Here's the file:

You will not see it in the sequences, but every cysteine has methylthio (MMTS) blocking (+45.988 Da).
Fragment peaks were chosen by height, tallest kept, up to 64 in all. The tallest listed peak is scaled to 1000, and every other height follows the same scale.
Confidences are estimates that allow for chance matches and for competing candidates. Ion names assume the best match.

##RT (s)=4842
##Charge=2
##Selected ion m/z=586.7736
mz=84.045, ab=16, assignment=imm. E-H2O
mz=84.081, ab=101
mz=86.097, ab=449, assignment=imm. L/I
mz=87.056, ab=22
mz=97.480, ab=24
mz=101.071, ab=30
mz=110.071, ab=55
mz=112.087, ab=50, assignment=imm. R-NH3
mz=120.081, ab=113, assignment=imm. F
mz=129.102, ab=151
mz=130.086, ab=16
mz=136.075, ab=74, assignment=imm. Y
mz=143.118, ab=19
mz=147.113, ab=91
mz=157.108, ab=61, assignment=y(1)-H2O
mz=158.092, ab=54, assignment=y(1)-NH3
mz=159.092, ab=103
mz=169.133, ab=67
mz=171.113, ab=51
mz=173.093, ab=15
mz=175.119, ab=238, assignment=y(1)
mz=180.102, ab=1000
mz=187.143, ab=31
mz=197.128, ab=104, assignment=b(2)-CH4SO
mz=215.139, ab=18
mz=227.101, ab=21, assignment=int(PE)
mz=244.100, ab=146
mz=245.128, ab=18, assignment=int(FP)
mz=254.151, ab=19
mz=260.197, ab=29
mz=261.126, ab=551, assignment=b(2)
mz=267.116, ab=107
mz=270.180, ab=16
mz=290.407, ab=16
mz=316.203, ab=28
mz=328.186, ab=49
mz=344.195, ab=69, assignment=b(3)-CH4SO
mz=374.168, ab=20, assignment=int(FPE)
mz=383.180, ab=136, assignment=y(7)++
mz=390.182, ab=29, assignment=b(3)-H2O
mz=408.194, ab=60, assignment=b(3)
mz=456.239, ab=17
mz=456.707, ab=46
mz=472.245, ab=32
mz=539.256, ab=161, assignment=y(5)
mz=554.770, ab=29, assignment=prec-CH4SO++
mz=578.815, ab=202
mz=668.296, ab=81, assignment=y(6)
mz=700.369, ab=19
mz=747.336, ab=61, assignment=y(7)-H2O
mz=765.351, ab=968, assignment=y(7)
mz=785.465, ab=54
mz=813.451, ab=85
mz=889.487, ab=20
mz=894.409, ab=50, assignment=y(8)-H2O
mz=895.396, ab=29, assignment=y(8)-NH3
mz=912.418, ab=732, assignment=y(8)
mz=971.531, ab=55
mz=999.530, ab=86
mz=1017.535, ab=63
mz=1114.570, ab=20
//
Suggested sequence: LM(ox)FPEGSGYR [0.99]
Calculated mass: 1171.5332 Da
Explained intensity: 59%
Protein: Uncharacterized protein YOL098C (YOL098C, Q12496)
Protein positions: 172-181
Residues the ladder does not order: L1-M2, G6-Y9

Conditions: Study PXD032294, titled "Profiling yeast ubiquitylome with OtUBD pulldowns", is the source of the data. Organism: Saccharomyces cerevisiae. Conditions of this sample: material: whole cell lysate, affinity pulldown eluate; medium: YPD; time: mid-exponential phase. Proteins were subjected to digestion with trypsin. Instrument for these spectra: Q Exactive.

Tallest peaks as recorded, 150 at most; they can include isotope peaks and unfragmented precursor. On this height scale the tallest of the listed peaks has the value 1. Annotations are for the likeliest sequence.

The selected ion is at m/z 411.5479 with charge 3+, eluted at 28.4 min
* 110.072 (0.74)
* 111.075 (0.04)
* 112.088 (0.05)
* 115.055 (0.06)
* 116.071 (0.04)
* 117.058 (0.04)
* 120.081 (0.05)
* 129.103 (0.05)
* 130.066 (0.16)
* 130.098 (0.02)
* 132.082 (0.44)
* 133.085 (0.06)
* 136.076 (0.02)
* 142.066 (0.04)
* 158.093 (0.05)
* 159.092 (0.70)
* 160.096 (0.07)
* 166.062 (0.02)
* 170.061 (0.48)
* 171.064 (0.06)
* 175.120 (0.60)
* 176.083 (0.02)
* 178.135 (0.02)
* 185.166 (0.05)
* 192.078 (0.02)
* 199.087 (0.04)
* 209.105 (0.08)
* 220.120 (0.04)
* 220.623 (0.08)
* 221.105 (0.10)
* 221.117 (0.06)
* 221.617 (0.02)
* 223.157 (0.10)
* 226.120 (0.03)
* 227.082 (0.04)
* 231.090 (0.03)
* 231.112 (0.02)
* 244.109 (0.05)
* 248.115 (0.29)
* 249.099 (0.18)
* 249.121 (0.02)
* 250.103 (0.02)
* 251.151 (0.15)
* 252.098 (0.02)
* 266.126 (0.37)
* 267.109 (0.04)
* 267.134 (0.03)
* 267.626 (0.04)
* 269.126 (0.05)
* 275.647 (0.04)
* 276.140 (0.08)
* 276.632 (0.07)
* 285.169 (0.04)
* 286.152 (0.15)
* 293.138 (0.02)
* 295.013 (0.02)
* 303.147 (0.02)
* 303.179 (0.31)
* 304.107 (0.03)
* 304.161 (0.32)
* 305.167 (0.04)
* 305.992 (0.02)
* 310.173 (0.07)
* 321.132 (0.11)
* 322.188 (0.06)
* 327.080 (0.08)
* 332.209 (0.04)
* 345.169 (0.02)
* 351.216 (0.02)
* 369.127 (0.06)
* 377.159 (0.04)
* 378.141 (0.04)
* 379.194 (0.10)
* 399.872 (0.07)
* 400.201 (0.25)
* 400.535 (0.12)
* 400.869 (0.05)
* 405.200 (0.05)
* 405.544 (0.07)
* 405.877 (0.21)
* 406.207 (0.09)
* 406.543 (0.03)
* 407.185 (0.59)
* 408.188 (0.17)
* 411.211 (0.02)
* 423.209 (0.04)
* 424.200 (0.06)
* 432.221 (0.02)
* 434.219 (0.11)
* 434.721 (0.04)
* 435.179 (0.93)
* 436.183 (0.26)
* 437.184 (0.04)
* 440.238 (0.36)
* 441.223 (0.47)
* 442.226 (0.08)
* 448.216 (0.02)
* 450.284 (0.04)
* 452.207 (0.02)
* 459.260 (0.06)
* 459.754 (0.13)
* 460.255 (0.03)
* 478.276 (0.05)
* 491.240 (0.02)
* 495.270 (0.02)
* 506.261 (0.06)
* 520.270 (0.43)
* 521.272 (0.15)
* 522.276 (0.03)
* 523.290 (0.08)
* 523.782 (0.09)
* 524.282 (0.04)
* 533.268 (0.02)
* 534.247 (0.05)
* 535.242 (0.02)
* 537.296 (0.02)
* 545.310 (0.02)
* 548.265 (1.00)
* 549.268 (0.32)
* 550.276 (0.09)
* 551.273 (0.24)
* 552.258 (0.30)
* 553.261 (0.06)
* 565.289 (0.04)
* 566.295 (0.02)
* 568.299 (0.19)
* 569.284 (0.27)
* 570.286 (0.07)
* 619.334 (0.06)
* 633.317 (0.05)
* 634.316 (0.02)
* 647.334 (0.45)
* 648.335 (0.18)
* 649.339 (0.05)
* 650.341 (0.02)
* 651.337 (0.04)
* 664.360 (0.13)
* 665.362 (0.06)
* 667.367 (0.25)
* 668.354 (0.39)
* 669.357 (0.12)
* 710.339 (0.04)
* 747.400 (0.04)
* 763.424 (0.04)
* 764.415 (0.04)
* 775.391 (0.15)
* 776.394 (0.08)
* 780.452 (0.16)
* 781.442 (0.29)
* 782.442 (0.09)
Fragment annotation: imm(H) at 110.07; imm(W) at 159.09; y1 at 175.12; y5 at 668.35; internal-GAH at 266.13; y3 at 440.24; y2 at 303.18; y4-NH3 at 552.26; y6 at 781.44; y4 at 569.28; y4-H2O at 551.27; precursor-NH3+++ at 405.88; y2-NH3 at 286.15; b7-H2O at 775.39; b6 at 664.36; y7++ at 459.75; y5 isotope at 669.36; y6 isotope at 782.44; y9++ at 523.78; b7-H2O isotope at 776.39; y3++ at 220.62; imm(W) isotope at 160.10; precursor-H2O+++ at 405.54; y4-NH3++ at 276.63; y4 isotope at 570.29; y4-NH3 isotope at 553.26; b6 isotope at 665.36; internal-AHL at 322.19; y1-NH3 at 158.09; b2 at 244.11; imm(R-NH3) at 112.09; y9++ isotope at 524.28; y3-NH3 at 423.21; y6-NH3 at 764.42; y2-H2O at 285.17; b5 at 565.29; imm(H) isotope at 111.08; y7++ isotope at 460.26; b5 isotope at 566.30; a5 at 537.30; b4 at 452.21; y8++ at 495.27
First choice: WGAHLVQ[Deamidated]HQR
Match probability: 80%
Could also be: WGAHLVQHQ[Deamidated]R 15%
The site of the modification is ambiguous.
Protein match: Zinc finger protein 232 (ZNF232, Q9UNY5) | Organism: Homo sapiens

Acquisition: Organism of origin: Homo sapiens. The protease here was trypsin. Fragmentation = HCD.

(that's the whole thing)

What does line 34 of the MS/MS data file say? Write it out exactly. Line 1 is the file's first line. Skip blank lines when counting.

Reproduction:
mz=245.128, ab=18, assignment=int(FP)